If a gemstone can be defined as “romantic” then the birthstone for those born in July has romance and history in spades. Like a classic long-stemmed red rose, the ruby gemstone has long been associated with passionate love. The name ruby comes from the Latin word “ruber” which means red. Rubies have always been a highly prized gemstone and a perfect ruby is rarer and can be more costly than a comparable diamond. Large, fine quality rubies are extremely rare and very valuable. These richly hued gems can command a higher price-per-carat than most any other colored gemstone.
The ruby scientifically belongs in the mineral species corundum and grows as crystals within metamorphic rock. Corundum is the 2nd hardest mineral next to a diamond. It comes in a wide variety of colors and is known as sapphire in every other color except red, which is designated as ruby. This red color which defines ruby, owes its color to traces of the element chromium. The more chromium, the stronger the red.
Rubies can be found in different geologic settings. Some rubies are formed in metamorphic rock like amphibole and marble. The most renowned rubies have typically formed in marble, which is created by heat and pressure acting on limestone. Called “marble-hosted” by gemologists, these rubies will lack iron and have a higher concentration of chromium. Because of this, these rubies may fluoresce red under ultraviolet light, which can intensify their color.
Rubies can also be transported to the earth’s surface by igneous rocks like basalt, which forms when molten rock cools and solidifies. Basalt-hosted rubies can contain iron, which makes them darker and less intense in their color. Higher iron content can also mask red fluorescence, eliminating that extra glow of red color.
The most desired and expensive color of ruby is a deep, pure, vivid red. Rubies can show a little pinkish, purplish or even have a little orangey red. Gem and jewelry experts are quick to make distinctions between ruby and pink, purple or orange sapphires. Ruby and sapphires have the same chemical composition and the same mineral structure, but trace amounts of impurities will determine if the corundum gem will be a beautiful blue sapphire or a rich red ruby. Basically, rubies and sapphires are like siblings….the same, but different. That difference can be somewhat confusing in what these gems are called. Depending on grading by chemical makeup or color, that difference can show up in the market culture or in the geographic location of a gemstone. Gems that range in the colors of pink, purple or orange are considered sapphires in the United States, but these very same gemstones could be classified and sold as ruby in some other countries. An important fact to keep in mind if you are purchasing rubies from an outside, international source.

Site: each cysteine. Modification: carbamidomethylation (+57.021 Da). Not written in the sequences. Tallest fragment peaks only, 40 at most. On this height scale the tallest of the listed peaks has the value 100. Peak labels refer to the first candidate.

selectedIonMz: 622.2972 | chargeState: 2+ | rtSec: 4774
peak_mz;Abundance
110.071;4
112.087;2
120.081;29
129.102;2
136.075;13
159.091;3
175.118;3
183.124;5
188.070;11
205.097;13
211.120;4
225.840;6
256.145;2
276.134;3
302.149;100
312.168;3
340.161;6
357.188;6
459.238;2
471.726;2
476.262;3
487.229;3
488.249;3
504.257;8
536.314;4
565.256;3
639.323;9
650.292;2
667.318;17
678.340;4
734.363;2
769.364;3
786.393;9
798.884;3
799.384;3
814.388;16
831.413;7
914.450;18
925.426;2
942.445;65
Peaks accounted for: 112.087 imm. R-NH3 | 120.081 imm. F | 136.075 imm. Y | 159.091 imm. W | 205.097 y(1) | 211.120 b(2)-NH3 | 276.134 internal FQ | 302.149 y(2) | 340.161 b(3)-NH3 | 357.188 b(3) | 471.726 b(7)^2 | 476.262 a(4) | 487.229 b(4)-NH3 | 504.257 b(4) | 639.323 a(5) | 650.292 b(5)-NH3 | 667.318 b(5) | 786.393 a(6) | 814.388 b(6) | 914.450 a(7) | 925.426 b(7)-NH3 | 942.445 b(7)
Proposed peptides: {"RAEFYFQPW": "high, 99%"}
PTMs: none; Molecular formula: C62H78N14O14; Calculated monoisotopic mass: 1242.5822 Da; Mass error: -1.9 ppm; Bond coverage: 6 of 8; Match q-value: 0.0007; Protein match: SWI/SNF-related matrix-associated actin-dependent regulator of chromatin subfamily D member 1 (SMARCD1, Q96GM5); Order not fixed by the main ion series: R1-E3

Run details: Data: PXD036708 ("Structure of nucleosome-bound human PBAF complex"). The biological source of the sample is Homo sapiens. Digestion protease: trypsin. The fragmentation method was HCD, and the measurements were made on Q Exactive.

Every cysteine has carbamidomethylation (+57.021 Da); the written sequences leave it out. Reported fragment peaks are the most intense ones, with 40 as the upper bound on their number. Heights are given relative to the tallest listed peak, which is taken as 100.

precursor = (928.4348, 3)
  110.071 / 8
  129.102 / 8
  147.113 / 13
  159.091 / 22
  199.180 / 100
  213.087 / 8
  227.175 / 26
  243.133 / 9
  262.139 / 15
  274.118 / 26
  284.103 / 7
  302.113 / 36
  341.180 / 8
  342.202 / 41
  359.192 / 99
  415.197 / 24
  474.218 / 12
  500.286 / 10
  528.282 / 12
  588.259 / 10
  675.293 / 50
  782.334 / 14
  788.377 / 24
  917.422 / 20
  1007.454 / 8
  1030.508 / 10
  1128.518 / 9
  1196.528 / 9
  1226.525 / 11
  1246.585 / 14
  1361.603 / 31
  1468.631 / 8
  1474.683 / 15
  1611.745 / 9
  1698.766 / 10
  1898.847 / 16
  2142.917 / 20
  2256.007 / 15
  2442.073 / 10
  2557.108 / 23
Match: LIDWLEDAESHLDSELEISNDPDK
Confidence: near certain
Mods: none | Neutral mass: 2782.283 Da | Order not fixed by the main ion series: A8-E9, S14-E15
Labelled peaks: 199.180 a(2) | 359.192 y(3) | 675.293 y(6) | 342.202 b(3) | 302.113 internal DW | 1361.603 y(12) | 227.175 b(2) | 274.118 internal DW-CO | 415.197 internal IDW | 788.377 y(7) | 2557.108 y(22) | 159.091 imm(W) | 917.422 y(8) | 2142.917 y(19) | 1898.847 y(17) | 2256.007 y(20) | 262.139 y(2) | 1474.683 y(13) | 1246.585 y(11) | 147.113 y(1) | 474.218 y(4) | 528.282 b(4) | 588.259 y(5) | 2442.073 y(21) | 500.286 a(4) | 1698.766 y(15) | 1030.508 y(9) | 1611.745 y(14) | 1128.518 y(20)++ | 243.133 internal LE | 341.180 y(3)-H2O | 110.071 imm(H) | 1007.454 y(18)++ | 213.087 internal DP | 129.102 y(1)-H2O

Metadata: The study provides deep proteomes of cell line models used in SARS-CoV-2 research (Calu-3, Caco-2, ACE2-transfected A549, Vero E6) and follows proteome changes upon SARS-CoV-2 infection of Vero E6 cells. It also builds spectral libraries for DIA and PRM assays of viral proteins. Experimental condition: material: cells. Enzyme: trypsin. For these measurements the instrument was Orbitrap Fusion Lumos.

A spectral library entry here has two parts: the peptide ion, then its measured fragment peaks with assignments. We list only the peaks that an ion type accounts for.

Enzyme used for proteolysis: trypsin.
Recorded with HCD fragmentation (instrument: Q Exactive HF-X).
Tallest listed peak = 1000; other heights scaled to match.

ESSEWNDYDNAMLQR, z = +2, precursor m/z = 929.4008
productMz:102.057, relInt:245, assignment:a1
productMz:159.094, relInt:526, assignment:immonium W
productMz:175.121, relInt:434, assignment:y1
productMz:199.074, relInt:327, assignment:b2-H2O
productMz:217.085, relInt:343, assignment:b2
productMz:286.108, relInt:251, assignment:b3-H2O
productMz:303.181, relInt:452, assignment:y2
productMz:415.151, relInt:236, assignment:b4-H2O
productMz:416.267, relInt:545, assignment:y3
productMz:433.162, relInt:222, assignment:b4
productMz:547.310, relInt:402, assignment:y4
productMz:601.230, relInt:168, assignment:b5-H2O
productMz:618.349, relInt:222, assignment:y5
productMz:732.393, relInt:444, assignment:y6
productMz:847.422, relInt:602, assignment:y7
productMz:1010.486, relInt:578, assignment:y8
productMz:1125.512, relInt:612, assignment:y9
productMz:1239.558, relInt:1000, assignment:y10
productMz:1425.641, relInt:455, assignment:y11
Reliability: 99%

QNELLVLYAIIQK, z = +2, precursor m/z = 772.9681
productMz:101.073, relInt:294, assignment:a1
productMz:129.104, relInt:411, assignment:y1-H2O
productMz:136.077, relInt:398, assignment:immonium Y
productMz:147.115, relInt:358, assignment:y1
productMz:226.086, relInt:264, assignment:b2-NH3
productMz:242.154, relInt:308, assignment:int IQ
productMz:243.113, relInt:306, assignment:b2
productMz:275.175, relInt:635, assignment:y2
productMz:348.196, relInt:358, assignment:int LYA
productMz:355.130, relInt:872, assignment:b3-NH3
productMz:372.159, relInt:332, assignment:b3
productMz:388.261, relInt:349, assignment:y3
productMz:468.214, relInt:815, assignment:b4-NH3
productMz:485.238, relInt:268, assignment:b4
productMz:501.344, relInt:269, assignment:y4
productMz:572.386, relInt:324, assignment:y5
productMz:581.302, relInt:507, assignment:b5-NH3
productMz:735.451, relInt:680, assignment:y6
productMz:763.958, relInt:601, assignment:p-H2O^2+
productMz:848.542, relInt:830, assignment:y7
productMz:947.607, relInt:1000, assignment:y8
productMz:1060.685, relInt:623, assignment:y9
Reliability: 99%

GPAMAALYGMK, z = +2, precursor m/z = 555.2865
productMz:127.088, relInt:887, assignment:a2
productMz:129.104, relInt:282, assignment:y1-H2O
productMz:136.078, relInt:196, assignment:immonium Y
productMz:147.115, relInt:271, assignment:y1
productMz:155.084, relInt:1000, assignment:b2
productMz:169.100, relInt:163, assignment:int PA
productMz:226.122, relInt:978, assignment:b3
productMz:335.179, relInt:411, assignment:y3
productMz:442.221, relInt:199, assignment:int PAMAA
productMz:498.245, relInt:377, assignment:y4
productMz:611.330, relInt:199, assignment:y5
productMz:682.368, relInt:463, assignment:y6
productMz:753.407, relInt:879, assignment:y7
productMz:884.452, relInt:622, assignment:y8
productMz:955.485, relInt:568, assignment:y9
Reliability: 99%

It is also wise to note that some gemstones are given ruby-like names because of their ruby-like red color, but in fact they are not rubies at all. These include “Rubellite” which is actually a red tourmaline, “Rubolite” which is a red opal, “Rubicelle” which is a red spinel and “Rubace” which is red-stained quartz.
Today, most rubies come from Myanmar and Madagascar. The name Burma is practically synonymous with fine quality ruby. Today Burma is known as Myanmar after political changes renamed the country. Other significant places of production include Mozambique, Sri Lanka, Thailand, Cambodia, Vietnam, Afghanistan, Kenya, Madagascar, Malawi, Tajikistan and Tanzania.
In 1902 a French chemist named Auguste Verneuil successfully developed a flame-fusion process for synthesizing rubies. Today, synthetics are so perfectly made that it can be a difficult challenge for a gemologist to distinguish them from natural rubies. Synthetic rubies can be created using a number of methods including, flux, hydrothermal and czochralski pulling. Natural rubies, like emeralds, almost always have telltale inclusions. These inclusions often provide the only way to confirm whether a ruby is natural or synthetic.
HEALING AND MYSTICAL PROPERTIES
Long associated with royalty, rubies were believed to protect and have magical powers that could guard against evil. Ancient Sanskrit texts honor ruby with the word “ratnaraj” meaning “King of precious stones”. Thirteenth-century medical literature from India purported that crushing rubies into power and holding this powder on the tongue could work as a cure for indigestion or digestive disorders. Warriors in Burma inserted rubies under their skin so they would not be wounded in battle and ancient tribes used rubies as bullets for blow guns in fighting wars. People once believed rubies could ensure a peaceful life. Wearing ruby was thought to bring health, wealth, wisdom and love. People believed that if you wore a ruby in a ring on your left hand or in a brooch on your left side, it would give you the magical ability to live in peace among your enemies.
HARDNESS & TOUGHNESS
Hardness: 9 on Mohs scale
Toughness: Usually excellent, but stones with certain treatments, large fractures or inclusions can be less durable.
Heat: High heat can cause a change in color or clarity; it can also damage or destroy fracture and cavity fillings.
Light: Generally stable, but heat from bright lights can cause oil treatments to leak or dry out.
Chemicals: Can harm filings and remove oil; soldering flux containing boron and firecoat, made with boric acid powder, will etch the surface of even untreated stones.